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These two bright debris disks of ice and dust appear to be the equivalent of our own solar system's Kuiper Belt, a ring of icy rocks outside the orbit of Neptune and the source of short-period comets. The disks encircle the types of stars around which there could be habitable zones and planets for life to develop. The disks seem to have a central area cleared of debris, perhaps by planets.
Credit: NASA, ESA, and P. Kalas (University of California, Berkeley)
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Light Curve of OGLE-2005-BLG-390. Credit: ESO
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Artist's Impression of the Newly Found Exoplanet. Credit: ESO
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A Smithsonian team of astronomers has found two "exiled" stars that were flung from the galactic center millions of years ago. Those stars are speeding out of the Milky Way at more than one million miles per hour, as shown in this artist's conception. Five exiled stars now are known, making them a new class of objects known as hypervelocity stars. Credit: Ruth Bazinet, CfA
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This photograph from the Sloan Digital Sky Survey shows one of two newly discovered hypervelocity stars (marked with an arrow). SDSS J091301.0+305120 is traveling out of the galaxy at a speed of about 1.25 million miles per hour and currently is located at a distance of about 240,000 light-years from the earth. This image is about 7 arcminutes on a side, showing an area of the sky about 1/15 the size of the Full Moon. Credit: SDSS Collaboration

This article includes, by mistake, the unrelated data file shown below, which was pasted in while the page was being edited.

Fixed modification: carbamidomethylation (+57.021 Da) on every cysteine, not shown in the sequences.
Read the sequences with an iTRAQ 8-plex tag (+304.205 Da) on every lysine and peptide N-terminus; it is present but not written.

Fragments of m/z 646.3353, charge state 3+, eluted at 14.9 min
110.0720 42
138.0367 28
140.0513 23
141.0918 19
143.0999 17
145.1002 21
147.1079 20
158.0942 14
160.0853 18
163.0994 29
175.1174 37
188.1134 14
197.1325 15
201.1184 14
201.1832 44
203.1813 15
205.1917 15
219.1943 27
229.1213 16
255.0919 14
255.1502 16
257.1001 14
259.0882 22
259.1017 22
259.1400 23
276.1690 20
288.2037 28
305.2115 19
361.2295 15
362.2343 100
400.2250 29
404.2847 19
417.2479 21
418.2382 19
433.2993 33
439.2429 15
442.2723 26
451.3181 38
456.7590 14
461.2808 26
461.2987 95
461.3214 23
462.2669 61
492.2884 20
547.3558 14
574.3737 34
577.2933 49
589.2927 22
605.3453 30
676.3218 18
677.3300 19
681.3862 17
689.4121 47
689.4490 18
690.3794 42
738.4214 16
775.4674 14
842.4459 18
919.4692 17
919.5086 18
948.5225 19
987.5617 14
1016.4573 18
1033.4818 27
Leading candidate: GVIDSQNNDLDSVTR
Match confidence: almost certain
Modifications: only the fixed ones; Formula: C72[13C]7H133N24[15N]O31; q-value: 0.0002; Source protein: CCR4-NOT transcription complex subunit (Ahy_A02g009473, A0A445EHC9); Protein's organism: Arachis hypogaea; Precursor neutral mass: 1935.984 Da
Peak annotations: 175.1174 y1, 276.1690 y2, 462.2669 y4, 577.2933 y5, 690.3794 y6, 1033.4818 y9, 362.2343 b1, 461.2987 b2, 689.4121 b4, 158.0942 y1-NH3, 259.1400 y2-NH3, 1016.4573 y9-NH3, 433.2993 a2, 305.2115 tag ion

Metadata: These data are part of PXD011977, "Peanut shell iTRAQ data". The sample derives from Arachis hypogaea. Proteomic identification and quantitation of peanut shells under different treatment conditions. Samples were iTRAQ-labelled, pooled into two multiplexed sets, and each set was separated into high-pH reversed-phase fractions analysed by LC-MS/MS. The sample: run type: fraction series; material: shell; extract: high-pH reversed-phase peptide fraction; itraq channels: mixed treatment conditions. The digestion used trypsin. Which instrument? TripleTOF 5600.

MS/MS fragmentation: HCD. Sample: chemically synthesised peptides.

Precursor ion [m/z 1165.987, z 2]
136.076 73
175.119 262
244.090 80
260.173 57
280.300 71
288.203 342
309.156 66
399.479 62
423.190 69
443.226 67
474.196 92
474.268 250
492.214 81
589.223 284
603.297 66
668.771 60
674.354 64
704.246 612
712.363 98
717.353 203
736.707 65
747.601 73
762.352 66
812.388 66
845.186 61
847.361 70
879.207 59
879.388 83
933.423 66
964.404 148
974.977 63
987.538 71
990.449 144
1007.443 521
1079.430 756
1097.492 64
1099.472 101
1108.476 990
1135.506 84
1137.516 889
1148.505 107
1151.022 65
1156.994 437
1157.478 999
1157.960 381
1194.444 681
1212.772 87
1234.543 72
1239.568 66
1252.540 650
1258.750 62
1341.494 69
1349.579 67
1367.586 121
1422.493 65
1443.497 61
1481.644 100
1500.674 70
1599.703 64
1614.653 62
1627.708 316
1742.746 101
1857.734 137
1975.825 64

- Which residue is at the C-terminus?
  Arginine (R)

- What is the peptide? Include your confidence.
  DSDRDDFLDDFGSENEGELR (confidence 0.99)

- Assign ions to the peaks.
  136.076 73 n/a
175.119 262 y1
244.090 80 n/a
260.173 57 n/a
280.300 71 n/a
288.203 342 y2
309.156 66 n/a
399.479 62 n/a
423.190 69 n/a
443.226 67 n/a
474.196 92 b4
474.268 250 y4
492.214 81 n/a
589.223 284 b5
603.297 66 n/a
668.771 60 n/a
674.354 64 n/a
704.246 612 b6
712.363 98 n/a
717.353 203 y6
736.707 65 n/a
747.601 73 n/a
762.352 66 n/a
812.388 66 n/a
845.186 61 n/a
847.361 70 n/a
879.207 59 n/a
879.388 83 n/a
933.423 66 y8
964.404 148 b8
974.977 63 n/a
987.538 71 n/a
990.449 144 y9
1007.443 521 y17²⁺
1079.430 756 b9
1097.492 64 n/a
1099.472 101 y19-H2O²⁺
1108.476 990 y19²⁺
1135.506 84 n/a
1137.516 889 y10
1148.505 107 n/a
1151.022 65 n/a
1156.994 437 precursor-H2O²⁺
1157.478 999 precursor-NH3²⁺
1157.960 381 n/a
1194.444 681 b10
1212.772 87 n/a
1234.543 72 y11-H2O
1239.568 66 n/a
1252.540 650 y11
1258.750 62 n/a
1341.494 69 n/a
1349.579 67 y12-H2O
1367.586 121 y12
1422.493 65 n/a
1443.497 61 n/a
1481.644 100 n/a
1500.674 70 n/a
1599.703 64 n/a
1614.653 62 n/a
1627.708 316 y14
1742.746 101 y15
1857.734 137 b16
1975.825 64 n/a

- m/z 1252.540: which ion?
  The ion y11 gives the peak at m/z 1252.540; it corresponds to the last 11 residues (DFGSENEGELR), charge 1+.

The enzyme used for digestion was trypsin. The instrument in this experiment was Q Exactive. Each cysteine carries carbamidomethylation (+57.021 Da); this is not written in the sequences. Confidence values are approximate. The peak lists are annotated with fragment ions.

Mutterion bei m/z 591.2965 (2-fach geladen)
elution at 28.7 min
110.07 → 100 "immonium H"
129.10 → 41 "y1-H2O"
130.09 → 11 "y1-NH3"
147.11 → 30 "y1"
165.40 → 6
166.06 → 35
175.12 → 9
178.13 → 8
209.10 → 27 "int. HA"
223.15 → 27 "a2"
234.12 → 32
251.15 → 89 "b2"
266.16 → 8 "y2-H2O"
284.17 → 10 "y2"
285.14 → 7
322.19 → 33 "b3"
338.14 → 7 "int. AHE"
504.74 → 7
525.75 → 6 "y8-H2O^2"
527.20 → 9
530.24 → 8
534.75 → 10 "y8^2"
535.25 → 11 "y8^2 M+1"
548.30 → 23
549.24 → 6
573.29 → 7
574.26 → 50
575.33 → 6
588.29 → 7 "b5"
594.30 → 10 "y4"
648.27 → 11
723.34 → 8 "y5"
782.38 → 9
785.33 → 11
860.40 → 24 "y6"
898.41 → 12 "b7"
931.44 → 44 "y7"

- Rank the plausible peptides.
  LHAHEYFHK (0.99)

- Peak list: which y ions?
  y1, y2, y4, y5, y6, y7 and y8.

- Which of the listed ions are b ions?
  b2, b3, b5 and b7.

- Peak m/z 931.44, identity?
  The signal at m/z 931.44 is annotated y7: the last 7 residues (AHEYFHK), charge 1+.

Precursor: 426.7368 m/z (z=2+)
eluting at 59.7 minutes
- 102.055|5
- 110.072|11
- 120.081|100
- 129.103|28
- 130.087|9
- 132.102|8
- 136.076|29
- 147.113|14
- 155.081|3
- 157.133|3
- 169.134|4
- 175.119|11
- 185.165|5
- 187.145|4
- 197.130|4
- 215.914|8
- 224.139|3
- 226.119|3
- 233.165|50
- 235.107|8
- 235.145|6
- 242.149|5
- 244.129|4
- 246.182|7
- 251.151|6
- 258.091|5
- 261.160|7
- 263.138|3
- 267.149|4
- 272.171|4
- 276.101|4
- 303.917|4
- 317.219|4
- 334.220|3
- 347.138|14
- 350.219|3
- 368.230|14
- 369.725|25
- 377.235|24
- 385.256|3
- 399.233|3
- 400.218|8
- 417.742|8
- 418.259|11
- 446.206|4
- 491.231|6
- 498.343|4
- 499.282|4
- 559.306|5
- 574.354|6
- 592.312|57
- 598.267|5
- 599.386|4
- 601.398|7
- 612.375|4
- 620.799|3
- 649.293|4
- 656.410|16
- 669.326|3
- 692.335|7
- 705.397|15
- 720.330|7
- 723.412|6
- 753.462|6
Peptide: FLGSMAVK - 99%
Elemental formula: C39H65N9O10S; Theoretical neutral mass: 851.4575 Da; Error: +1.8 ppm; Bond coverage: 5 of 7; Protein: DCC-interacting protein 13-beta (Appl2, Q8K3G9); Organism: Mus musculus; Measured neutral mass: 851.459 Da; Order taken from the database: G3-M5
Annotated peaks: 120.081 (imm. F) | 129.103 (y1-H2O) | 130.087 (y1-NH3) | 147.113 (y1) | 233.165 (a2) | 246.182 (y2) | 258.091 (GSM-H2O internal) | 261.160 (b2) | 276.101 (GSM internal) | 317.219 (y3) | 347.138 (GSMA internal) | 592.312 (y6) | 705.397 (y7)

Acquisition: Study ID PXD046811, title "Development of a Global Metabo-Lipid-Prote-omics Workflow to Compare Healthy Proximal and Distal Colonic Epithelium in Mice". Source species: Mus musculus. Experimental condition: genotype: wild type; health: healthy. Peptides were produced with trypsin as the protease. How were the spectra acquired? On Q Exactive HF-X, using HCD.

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This photograph from the Sloan Digital Sky Survey shows the second of two newly discovered hypervelocity stars (marked with an arrow). SDSS J091759.5+672238 is moving outward at 1.43 million miles per hour and currently is located about 180,000 light-years from the earth. This image is about 7 arcminutes on a side, showing an area of the sky about 1/15 the size of the Full Moon. Credit: SDSS Collaboration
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TOP VIEW: A huge star-forming region is rotating globally in the direction shown by the white arrow. This large region can give birth to multiple stellar systems.
MIDDLE VIEW: A detailed view inside the large star-forming region shows three protostars forming as the region collapses. The collapse process is chaotic and can cause eddies, allowing newly-forming stars to rotate in different directions and at different speeds, as shown by the arrows.
BOTTOM VIEW: One protostellar cloud collapses further into a disk-like structure that rotates counter-clockwise (white arrows) about the newly-formed protostar. In addition, the protostar siphons off material from a second, passing protostellar cloud rotating in the opposite direction. Because of this, the outer part of the disk rotates clockwise (yellow arrows). Eventually, planets will form from the material in this disk, with the outer planets orbiting the star in the opposite direction from the inner planets.